The Sons of Katie Elder

The Sons of Katie Elder
"First, we reunite, then find Ma and Pa's killer...then read some reviews."

Sunday, May 9, 2010


Stylish violence can be an amazing thing to watch in a movie when handled right.  There can be almost a sense of beauty in violence, or what some reviewers have called 'the ballet of death.' Just look to Bonnie and Clyde or The Wild Bunch or more recently The Matrix for what can be achieved when violence is elevated to something more than just brute strength.  Of course, with any good thing comes the bad.

That's where I'll start with 2002's Hero, a Chinese film set in ancient China before the first emperor took power.  The reviews painted this as one of the most beautifully filmed, stylish movies to hit theaters in years.  I'm a sucker for a good-looking movie so I gave it a shot.  Well, the reviews were dead on because it is breathtaking at times with its use of color.  But that's about all I liked because the stylish violence is set to overkill and ends up turning a 98-minute movie into one that seemed much, much longer thanks to some annoying storytelling techniques and an over reliance on slow-mo action.

For years, the king of the Qin province (Daoming Chen) has lived in fear under the constant threat of assassination.  Years before, three assassins vowed to kill him in hopes of preventing his power growing, and ever since he has been unable to lead a regular life.  But a prefect from a small province and a master swordsman known only as Nameless (Jet Li) has claimed that he killed all three assassins and is seeking an audience with the king to tell him the stories of his battles.  The king agrees, wanting to meet the man who has given him his life back.  Nameless sits down and tells his story but something doesn't quite add up as his retellings unfold.

SPOILER ALERT Stop reading now for a paragraph or so SPOILER ALERT This isn't actually a huge spoiler because it's revealed about halfway through the movie, but Nameless did not in fact kill the three assassins.  Their deaths were faked in order to get Nameless an audience with the king so that he can get close enough to do what they've all sought to do for so many years.  The king figures this out rather quickly but his curiosity gets the best of him so he must know what has actually happened and what their plan actually was.  END OF SPOILERS

Some reviews compared Hero's storytelling technique to Akira Kurosawa's Rashomon where different characters tell their perspective of a story and the viewer is left to decide for themselves what really happened.  Rashomon is held in high regard, and I hated it so take that for what it's worth in the rest of this review.  Hero amps it up even more with Nameless regaling the king with his brave stories of how he took out the three assassins.  Then the king figures it out, and basically wipes away the first 45 minutes of the movie.  Everything we just watched never happened.  It sounds like an attempt to be unique and bring something new to the story, but for me it comes across as lazy.  Tell the story you want to tell and be done with it.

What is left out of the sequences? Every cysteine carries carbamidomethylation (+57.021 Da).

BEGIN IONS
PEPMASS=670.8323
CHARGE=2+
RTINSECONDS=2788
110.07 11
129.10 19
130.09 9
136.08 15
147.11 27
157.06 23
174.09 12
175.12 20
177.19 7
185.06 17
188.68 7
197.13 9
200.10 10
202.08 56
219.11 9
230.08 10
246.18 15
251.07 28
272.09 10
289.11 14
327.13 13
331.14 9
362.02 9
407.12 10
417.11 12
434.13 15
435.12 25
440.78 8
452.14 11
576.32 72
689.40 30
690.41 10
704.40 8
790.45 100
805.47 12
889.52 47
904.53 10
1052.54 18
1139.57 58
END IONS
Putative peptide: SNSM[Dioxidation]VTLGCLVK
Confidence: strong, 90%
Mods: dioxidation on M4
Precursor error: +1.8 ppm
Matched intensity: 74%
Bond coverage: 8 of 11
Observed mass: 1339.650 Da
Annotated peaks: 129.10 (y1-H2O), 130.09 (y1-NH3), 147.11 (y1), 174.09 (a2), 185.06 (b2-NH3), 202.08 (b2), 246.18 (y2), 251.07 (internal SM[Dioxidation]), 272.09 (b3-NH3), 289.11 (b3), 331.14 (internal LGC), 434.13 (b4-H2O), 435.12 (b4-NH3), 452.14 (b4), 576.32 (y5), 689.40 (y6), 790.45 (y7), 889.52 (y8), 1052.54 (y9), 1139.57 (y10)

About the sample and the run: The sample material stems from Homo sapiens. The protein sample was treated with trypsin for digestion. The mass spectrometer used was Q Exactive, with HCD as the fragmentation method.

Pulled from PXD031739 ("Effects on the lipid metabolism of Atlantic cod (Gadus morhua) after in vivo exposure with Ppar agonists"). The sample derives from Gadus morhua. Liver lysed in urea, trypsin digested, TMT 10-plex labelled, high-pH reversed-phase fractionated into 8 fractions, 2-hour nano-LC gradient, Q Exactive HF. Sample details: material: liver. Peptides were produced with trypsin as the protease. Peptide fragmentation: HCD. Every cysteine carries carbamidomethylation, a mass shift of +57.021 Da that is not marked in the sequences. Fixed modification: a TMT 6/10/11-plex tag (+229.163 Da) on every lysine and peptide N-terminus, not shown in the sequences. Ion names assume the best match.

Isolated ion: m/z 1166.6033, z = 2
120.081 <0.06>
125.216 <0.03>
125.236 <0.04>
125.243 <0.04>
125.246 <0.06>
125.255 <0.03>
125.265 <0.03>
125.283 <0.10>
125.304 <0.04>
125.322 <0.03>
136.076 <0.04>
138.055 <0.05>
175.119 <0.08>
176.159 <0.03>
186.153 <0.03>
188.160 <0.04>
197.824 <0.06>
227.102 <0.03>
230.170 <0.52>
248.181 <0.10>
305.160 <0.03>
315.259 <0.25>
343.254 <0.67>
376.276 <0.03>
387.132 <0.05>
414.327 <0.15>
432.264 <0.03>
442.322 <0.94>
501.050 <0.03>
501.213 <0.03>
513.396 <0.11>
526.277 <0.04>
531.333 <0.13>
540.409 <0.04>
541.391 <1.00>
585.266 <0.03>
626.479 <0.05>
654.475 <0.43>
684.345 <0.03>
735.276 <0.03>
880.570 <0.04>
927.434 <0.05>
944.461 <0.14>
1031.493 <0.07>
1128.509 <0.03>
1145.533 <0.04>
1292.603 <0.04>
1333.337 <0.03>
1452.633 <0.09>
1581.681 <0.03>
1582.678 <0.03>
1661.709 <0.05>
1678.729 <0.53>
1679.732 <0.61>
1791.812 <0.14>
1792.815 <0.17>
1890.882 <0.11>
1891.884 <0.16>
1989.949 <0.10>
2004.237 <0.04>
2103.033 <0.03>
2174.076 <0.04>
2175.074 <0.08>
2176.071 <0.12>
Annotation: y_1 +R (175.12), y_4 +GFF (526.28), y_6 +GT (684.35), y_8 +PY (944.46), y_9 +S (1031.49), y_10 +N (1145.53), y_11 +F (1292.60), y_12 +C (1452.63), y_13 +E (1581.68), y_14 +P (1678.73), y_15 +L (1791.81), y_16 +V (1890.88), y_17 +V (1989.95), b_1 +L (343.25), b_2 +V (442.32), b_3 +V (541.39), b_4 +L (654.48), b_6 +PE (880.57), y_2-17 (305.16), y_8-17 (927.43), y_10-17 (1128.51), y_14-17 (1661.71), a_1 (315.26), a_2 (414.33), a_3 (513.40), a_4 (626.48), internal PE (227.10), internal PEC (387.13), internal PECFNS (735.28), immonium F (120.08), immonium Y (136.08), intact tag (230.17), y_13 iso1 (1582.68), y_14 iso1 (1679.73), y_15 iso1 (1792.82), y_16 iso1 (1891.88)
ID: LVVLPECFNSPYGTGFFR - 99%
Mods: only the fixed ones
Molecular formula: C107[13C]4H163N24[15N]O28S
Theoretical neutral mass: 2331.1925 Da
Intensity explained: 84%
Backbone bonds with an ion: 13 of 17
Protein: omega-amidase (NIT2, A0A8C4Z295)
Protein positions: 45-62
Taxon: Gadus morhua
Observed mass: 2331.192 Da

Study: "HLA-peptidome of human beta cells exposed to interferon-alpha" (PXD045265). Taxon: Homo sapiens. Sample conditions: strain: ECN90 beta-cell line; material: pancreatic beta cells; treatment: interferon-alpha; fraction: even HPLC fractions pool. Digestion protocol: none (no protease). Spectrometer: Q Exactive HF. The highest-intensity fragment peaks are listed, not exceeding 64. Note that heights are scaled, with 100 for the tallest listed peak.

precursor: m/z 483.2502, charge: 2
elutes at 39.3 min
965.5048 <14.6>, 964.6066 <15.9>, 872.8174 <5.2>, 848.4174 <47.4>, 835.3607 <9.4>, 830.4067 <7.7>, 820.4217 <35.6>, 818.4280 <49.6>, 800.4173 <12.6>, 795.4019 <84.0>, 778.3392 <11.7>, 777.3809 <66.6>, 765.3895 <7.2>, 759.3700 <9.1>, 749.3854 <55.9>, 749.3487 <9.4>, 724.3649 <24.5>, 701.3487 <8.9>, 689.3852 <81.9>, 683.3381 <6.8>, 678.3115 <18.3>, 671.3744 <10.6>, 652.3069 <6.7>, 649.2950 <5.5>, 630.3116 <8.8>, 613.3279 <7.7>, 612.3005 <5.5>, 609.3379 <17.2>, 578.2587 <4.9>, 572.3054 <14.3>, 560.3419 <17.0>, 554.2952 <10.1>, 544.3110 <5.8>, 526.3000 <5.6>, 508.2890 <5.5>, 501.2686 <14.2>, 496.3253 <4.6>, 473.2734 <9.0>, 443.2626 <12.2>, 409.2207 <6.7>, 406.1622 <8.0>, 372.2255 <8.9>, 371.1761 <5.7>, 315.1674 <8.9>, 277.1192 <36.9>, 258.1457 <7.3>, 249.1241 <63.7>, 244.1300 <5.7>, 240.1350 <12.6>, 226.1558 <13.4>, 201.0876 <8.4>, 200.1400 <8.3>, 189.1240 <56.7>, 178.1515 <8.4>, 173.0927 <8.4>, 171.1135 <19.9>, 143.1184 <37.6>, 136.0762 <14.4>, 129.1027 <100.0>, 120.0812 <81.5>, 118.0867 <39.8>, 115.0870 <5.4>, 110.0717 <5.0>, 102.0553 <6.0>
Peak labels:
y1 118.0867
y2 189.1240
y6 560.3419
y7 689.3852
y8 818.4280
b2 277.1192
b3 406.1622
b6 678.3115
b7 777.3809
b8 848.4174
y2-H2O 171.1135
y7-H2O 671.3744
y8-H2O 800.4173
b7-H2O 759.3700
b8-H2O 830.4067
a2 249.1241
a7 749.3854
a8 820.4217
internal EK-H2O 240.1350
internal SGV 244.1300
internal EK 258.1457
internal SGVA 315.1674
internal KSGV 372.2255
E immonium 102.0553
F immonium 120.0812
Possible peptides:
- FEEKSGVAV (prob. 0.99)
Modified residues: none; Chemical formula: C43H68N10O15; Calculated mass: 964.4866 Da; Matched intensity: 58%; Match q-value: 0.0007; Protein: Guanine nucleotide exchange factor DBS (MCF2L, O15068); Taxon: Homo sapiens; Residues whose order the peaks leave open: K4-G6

Besides the fact that half of the movie never happened, I was pissed off even more at the never-ending action sequences.  Watch the first showdown HERE for an example of what the whole movie is like.  In small doses, this action could be and should be great once you get past the ridiculous flying, slow-motion fighting.  Nameless fights three master assassins, Sky (Donnie Yen), Broken Sword (Tony Leung Chiu Wai, a real bright spot and my favorite character) and Flying Snow (Maggie Cheung), over and over again and then the assassins fight and bicker among themselves, argue over what to do, and then do what they'd planned to do in the first place.  Big old 360 here.  The ending is a cop-out and should have been much better.

This highly stylized action would have been much better in smaller doses because at the most basic levels these scenes are something to behold with great camera work and some impressive stunts.  But piled on top of each other one after another, it gets incredibly repetitive.  I realize with a martial arts movie you should expect lots of action scenes, but there's got to be a limit somewhere.  A gorgeous filmmaking style and visual eye alone does not make this movie worthwhile.    

Hero <----trailer (2002): */****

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